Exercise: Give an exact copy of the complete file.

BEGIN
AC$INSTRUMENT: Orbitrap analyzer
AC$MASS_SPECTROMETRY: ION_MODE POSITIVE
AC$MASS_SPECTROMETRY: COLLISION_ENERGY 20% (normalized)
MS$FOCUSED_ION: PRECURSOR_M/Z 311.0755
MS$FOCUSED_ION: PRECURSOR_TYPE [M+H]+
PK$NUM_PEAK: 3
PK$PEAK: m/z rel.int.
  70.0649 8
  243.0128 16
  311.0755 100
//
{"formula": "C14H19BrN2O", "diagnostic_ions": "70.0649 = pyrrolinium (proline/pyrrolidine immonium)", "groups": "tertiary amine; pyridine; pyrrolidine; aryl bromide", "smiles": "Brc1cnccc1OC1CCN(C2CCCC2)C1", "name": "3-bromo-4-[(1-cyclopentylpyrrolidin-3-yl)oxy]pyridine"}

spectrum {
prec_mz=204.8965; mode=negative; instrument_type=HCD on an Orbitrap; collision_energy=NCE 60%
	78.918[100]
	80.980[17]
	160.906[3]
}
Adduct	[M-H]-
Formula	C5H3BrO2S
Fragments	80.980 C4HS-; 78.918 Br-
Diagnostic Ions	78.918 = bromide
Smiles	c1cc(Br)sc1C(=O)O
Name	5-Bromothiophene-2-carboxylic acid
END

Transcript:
AC$INSTRUMENT: Orbitrap analyzer
AC$MASS_SPECTROMETRY: ION_MODE POSITIVE
AC$MASS_SPECTROMETRY: COLLISION_ENERGY 20% (normalized)
MS$FOCUSED_ION: PRECURSOR_M/Z 311.0755
MS$FOCUSED_ION: PRECURSOR_TYPE [M+H]+
PK$NUM_PEAK: 3
PK$PEAK: m/z rel.int.
  70.0649 8
  243.0128 16
  311.0755 100
//
{"formula": "C14H19BrN2O", "diagnostic_ions": "70.0649 = pyrrolinium (proline/pyrrolidine immonium)", "groups": "tertiary amine; pyridine; pyrrolidine; aryl bromide", "smiles": "Brc1cnccc1OC1CCN(C2CCCC2)C1", "name": "3-bromo-4-[(1-cyclopentylpyrrolidin-3-yl)oxy]pyridine"}

spectrum {
prec_mz=204.8965; mode=negative; instrument_type=HCD on an Orbitrap; collision_energy=NCE 60%
	78.918[100]
	80.980[17]
	160.906[3]
}
Adduct	[M-H]-
Formula	C5H3BrO2S
Fragments	80.980 C4HS-; 78.918 Br-
Diagnostic Ions	78.918 = bromide
Smiles	c1cc(Br)sc1C(=O)O
Name	5-Bromothiophene-2-carboxylic acid